Around the age of thirteen I started to transcribe the drumming from my favorite jazz records. My father was a recording engineer, so we had a lot of gear at home—an old Ampex four track, assorted mixing boards, smaller tape machines, compressors, power amps, preamps, reverb units, a box full of microphones. Because jazz was often recorded in mono the balance of the song’s instrumentation was distributed between the left and right speakers—you could easily isolate a drummer’s right hand on his ride cymbal because it had been miked into the right pan of a speaker, along with, say the piano, and maybe a tenor sax. It was isolated like that. The snare and hi-hat might be in the left speaker with the trumpet. So I would re-record a Miles Davis record onto a four track reel, then play it back at half speed, stopping every few seconds to pencil out Philly Joe Jones’s ride cymbal and kick drum onto staff paper. Then I’d hit ‘rewind’ and transcribe the corresponding snare and hi-hat. I have no idea how much time I spent doing this. When I look back at how I constructed these transcriptions I feel this protective tenderness for my naiveté at thirteen. They are surprisingly accurate, and this accuracy only makes them feel more innocent and oddly touching. I see the young despair in them. I see how odd I was as a kid.
There were a lot of musicians in my neighborhood. The talent was disproportionate to our demographics. Many of them, including myself, eventually went professional, scattering to the coasts, or up 45 minutes to downtown Chicago, same difference. Other’s fell into the more reasonable expectations of a life: regular jobs, playing on weekends for kicks—in a sense they stayed pure to the spirit of our youth, and to the pleasures that age had fused to music. To this day you might pass a garage in town and hear them playing Yes, Jeff Beck, or the Allman Brothers, no differently than twenty years ago. Others friends did the other right thing and overdosed on narcotics before they had to look at where their lives had gone.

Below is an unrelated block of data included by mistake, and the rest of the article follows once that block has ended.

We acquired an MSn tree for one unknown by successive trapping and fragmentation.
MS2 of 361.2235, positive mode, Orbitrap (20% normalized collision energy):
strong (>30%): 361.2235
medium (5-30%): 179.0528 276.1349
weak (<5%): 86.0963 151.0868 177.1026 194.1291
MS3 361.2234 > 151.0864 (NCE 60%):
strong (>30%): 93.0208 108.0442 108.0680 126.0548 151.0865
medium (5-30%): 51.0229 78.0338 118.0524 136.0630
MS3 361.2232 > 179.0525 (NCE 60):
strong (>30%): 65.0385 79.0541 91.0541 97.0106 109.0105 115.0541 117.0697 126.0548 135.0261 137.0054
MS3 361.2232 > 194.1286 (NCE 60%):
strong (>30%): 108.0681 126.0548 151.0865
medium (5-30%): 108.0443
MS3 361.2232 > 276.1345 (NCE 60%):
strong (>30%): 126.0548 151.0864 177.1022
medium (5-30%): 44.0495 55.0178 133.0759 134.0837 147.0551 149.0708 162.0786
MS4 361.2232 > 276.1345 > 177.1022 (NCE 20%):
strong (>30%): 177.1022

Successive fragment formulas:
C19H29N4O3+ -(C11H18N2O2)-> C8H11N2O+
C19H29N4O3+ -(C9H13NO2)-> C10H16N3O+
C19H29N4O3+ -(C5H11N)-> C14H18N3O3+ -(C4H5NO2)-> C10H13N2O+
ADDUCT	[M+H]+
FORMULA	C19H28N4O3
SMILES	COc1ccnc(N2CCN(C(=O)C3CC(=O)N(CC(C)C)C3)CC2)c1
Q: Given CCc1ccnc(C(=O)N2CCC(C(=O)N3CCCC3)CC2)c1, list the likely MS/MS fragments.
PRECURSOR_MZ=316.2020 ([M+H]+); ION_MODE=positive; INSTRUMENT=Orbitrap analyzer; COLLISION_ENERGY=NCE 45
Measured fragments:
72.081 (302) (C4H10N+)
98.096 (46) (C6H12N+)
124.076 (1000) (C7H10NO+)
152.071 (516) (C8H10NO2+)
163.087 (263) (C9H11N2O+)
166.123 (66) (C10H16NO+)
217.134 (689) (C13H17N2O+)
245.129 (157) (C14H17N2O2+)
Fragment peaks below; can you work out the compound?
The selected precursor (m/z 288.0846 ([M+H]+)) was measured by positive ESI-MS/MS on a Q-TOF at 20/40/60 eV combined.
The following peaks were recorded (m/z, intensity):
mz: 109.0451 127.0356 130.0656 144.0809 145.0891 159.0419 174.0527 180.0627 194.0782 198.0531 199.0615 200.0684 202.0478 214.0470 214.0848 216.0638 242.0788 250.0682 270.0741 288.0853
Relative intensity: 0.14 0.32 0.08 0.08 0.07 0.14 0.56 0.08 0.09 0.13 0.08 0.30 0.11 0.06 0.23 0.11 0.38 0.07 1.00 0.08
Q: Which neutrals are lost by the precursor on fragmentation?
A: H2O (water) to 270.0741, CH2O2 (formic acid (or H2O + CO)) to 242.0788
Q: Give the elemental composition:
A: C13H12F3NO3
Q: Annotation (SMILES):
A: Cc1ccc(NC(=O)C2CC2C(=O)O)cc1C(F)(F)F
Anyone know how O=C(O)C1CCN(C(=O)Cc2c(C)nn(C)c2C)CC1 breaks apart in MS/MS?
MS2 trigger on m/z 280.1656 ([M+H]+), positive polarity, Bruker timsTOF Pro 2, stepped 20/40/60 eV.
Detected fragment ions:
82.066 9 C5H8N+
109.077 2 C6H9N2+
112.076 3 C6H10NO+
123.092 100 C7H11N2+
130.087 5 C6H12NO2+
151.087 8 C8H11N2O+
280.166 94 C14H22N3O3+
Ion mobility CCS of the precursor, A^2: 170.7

I saw jazz as the vector of escape. There weren’t a lot of kids playing it—the rock drummers in the neighborhood had a corner on the market. Knowing how to play jazz gave me something that hadn’t occurred to most of them. It wasn’t straightforward, it lost you if you didn’t hang on, it wasn’t interesting until you listened to it long enough. But in truth I fell for jazz at first because I believed that it would let me leave the neighborhood I’d grown up in, along with almost everything I associated with being thirteen, which seemed even at the time to bode limits I didn’t yet want to believe possible to sustain. Limits I saw every night when I watched my father come home to what he believed he came home to.
In classical music the percussion section can spend much of its time not playing. Especially in older scores, from back when composers still thought of drumming as batterie, useful only in the psychology of war, bombast. So in the orchestra pit percussionists often spend most of their day just standing there, counting measures, turning pages of a score, waiting for the moment where they are expected to hit their instrument—a giant bass drum, a snare, a triangle, a few notes on a glockenspiel—perfectly. The idea of the perfect attack, the perfect stroke is so amplified at the moment of its intended sounding that it arrives, occurs, then passes like a brush with death.